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Winston Peters and lawyer Brian Henry (Radio NZ, Dan Cook)
Winston Peters and lawyer Brian Henry (Radio NZ, Dan Cook)

The BulletinNovember 22, 2019

The Bulletin: Donations, lawyer in focus after week of scandal 

Winston Peters and lawyer Brian Henry (Radio NZ, Dan Cook)
Winston Peters and lawyer Brian Henry (Radio NZ, Dan Cook)

Good morning and welcome to The Bulletin. In today’s edition: Focus shifts to lawyer in NZ First Foundation scandal, Canterbury hail smashes crops, and tobacco companies cynically raise prices under tax cover.

Around this time last year, a party leader had just brazened out a week of scandal, much of it focused on allegations of dodgy donations. Back then it was National leader Simon Bridges – that situation remains under investigation by the Serious Fraud Organisation. And this week it has been NZ First leader Winston Peters, and the NZ First Foundation. He continues to unequivocally deny any wrongdoing, and says he isn’t going anywhere. As Jane Patterson of Radio NZ writes, it’s also a little bit reminiscent of the Owen Glenn saga around Peters back in 2008.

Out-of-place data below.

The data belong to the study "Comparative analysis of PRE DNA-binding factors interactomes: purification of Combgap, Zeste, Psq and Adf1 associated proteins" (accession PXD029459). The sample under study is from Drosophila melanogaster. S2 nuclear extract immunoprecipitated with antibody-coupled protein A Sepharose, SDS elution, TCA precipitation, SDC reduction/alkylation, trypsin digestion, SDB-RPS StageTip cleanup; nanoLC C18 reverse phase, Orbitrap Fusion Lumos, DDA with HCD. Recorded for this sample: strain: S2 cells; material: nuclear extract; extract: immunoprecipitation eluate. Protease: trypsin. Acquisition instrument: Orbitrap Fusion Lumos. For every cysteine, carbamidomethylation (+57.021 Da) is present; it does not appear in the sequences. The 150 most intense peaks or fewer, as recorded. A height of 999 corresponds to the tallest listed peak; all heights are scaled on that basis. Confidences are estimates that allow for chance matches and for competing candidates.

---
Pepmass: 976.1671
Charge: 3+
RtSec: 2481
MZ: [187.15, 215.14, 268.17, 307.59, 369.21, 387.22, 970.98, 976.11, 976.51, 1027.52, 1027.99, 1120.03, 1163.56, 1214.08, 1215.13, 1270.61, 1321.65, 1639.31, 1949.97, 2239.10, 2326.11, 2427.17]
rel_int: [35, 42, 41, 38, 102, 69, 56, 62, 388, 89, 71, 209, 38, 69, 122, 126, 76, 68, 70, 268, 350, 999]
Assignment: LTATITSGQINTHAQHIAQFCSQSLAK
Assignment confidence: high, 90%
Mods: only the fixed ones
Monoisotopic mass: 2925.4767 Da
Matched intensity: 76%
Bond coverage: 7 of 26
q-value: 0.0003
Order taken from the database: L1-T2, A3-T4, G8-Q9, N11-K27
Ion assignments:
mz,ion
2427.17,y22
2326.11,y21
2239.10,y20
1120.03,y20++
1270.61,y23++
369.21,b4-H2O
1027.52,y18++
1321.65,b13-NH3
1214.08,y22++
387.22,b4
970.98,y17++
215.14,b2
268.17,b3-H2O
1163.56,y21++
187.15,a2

Now at the end of the week, the focus is turning more prominently on his lawyer Brian Henry, rather than Peters himself. Brian Henry has threatened legal action against National MP Nick Smith,reports Jason Walls for the NZ Herald. In fact, Henry has threatened he could end up seeking damages of up to $30 million. It relates to comments made about the NZ First Foundation under parliamentary privilege by Smith, though Peters himself said he had nothing to do with the legal action. Smith said he stood by his statements in the house, but without the legal protection of parliamentary privilege he would not be repeating them. In an interesting piece of timing, Stuff journalist Matt Shand has just released a profile of Henry, which includes this quote from an unnamed source – “Winston Peters calls Henry to back people down,” one former MP said. “He’s an attack dog. People are afraid of being tied up in litigation.”